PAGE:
Before traveling to Italy, it’s helpful to know which Italian-American foods will be absent or decidedly different. My husband can attest to this after his repeated attempts to obtain crushed red pepper flakes were met with confused looks and the arrival of cayenne powder, paprika, or sliced red peppers. Marinara or any true tomato sauce or “gravy” doesn’t exist in Italy either, just peeled, crushed tomatoes. In fact, if you ask for marinara, you may be served pasta “mariner style” with shellfish and olives! There’s an abundance of bread, but no butter or traditional garlic bread. And in Tuscany, the bread is salt-free (with a salt shaker sometimes nearby). Dressing for salads, as we know it, doesn’t exist; salads are dressed with oil and vinegar or just oil. Parmigiana is a cooking style reserved for eggplant, not any other vegetable, meat, or poultry. And if you are hankering for lasagna, it will have a concentrated, dry red meat sauce with moisture coming from a béchamel sauce and cheese. As far as tiramisu, it will be a no-bake parfait with alternating layers of sweetened mascarpone, and is less popular than biscotti, cakes with nuts and fruit (especially in Siena), and chocolate sponge cake with liquor (in Florence). Finally, spaghetti with meatballs is non-existent. Meatballs are served alone, often as an appetizer—but you will find gluten-free pasta!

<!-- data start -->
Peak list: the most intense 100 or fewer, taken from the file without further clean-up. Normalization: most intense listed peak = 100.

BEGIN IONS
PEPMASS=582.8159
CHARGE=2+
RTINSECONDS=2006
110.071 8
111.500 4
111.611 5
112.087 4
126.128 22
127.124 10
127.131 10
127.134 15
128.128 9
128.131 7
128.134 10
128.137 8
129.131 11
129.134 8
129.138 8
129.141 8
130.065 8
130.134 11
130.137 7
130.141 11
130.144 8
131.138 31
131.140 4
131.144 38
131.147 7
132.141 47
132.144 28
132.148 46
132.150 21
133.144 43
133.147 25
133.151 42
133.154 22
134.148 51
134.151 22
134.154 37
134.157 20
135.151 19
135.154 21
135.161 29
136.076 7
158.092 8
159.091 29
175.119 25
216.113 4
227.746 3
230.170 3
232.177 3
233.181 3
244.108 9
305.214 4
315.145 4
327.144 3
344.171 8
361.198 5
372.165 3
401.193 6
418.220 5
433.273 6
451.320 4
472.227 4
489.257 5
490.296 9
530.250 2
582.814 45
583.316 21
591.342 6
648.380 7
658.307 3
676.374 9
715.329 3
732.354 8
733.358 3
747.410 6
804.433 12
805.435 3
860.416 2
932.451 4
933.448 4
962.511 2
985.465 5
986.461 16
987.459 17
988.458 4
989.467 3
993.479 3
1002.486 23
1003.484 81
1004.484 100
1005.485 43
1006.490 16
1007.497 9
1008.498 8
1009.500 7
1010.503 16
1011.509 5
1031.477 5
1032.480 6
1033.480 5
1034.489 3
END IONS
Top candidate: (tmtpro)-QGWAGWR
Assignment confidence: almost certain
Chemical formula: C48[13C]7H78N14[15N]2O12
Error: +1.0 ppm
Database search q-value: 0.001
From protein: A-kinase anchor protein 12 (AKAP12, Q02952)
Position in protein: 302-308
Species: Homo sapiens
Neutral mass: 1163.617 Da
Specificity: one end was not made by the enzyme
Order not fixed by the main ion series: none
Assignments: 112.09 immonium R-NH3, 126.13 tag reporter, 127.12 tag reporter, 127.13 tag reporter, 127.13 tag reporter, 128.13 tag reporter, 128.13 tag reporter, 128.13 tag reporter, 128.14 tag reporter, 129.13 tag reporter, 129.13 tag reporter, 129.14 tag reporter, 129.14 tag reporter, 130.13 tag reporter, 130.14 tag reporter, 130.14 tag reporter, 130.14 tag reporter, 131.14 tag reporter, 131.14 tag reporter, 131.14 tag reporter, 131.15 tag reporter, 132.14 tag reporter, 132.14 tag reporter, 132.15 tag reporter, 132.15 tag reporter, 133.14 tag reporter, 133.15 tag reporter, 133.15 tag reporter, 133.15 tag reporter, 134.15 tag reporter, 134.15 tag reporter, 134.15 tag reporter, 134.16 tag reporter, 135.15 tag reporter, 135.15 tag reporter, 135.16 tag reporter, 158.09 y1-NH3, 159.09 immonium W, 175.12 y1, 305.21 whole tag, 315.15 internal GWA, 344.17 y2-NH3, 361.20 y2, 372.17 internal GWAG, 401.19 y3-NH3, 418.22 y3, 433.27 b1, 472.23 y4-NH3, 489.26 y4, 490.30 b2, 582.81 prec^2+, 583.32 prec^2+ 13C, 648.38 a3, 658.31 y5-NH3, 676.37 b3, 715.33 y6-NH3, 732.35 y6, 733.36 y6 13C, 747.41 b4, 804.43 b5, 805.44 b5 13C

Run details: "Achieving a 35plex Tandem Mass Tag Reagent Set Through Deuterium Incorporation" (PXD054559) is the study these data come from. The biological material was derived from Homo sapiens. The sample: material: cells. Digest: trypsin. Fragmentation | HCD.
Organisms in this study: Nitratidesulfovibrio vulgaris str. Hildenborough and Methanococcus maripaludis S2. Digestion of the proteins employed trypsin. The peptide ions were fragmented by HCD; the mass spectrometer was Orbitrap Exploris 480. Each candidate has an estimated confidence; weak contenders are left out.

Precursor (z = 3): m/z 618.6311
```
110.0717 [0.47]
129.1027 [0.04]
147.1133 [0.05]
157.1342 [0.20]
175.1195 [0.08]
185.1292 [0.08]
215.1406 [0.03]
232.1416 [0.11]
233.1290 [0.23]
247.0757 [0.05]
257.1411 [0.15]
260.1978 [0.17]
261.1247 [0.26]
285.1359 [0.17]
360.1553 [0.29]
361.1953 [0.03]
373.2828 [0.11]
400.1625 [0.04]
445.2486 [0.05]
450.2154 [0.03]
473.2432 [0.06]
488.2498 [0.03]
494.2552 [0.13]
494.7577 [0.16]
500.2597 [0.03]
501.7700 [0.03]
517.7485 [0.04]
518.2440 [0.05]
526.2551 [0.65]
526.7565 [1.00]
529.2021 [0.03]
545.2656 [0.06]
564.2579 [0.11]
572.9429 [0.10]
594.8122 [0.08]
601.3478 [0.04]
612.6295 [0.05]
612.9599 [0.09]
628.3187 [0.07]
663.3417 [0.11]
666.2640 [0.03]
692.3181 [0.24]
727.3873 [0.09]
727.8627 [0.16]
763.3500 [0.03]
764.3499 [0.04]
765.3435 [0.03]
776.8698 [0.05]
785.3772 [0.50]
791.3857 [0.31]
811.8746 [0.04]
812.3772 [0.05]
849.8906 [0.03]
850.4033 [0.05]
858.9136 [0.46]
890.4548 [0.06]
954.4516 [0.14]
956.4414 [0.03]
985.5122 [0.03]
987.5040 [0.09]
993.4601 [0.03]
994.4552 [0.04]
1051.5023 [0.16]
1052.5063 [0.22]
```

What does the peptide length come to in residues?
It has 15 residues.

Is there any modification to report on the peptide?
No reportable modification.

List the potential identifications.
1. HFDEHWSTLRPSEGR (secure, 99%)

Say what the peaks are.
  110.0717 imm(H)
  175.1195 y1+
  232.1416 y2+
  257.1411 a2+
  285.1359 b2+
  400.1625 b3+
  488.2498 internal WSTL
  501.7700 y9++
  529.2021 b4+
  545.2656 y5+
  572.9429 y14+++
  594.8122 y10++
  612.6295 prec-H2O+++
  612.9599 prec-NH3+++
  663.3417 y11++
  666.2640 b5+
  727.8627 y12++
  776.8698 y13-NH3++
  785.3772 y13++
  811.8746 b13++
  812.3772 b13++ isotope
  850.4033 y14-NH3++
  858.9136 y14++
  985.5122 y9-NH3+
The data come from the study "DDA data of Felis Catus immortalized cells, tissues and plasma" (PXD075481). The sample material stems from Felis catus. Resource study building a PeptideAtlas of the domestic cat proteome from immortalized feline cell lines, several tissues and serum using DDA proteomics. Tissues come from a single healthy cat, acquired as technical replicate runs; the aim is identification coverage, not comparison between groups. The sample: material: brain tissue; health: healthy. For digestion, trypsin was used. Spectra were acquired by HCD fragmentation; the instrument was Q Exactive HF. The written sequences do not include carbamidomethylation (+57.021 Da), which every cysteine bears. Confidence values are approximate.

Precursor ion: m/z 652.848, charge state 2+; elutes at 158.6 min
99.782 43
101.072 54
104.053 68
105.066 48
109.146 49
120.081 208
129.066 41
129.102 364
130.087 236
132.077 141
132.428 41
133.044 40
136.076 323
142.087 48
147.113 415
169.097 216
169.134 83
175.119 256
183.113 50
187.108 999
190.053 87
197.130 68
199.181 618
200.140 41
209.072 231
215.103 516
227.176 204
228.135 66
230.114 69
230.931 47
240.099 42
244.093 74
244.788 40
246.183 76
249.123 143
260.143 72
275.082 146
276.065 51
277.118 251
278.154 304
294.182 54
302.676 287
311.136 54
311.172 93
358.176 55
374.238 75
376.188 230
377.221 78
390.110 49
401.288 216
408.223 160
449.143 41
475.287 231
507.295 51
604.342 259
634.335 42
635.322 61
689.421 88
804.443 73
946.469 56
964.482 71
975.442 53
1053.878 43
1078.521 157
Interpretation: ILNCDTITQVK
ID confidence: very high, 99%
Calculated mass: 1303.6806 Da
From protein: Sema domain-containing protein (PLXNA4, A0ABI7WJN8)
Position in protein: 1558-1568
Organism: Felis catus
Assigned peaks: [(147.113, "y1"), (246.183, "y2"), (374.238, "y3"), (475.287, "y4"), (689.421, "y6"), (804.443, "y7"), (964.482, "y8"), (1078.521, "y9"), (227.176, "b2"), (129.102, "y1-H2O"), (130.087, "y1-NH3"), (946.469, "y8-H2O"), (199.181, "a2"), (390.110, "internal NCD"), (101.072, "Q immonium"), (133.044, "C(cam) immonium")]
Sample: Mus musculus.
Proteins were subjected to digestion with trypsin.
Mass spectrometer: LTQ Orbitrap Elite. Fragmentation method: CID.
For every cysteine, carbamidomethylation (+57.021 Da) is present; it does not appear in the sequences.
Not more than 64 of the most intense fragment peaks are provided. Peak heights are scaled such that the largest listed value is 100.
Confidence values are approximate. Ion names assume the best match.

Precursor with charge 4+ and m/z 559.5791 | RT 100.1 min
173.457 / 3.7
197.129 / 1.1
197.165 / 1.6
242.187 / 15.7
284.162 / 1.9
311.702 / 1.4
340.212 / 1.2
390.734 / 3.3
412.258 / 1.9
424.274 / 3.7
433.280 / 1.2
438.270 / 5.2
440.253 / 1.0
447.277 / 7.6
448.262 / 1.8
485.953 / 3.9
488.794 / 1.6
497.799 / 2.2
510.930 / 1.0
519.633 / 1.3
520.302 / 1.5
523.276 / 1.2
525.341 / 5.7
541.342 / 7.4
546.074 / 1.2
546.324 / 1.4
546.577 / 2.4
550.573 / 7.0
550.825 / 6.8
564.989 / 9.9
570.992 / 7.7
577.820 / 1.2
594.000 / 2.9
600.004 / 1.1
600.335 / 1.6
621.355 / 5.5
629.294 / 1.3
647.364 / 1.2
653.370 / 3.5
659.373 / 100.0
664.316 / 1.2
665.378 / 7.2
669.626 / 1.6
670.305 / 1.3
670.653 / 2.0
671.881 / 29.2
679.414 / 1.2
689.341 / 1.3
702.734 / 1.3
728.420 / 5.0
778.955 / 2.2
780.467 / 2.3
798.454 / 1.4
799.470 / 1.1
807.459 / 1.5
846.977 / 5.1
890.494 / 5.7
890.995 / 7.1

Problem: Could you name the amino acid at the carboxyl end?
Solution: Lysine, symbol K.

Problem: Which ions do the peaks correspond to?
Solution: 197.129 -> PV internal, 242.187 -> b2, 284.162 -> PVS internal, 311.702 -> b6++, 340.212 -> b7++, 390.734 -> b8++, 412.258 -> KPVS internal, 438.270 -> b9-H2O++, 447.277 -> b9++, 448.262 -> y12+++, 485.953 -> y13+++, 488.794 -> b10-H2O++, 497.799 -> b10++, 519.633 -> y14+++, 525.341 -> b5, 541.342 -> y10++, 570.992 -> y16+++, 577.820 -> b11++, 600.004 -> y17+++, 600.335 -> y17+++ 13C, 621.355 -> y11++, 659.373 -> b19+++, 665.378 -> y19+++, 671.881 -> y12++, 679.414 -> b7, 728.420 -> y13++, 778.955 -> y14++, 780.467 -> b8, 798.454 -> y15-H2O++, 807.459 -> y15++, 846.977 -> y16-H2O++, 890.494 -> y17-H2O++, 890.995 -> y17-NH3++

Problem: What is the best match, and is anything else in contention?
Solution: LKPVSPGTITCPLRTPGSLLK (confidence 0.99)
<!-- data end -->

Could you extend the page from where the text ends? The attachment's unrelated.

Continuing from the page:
Now confident in etiquette and what food items you won’t find, what will be on your plate in Tuscany? As the ancestral home of the wealthy and influential Medici family, this region has always produced the finest olive oils, sheep’s milk cheeses, and meats—all in elegantly simple recipes with the aroma of rosemary, sage, and locally grown saffron. Fiorentina T-bone steaks are exclusive to Tuscany and come two to three inches thick in two to three pound slabs. Needless to say, they are meant to be shared and too thick for anything but a rare center! Although porchetta (roasted pig) originated in Umbria further south, it is commonly found on the menu here. And if you get to the city of Campi just outside Florence, be sure to try their famous braised goat. Farro, rice, and polenta (the latter more corn mush than solid) are more common side dishes than spaghetti, ravioli, or wide flat pappardelle noodles when paired with meat dishes. And when it comes to meat and poultry, don’t be shocked when various “parts” are considered delicacies. When in doubt, “Google” before ordering rooster’s comb or stewed brain. Remember to ask locals where to find carbonara served as a specialty of the house. This absolute standout spaghetti with pecorino cheese uses guanciale (lean cured pork cheeks) instead of bacon. Giant loaves of bread direct from wood-fired stoves (pane toscano) are served with meals or added to salads and soups, including ribollita (thick vegetable soup) and panzanella (a salad of crumbled bread, tomatoes, onions, and basil). Famous for porcini mushrooms and luxurious white tartufi (truffles), the pungent earthy, garlic and musk-like flavor of the latter is a taste I haven’t acquired. Finally, expect numerous varieties of vegetables or beans baked in terra-cotta casseroles and the world’s most flavorful tomatoes.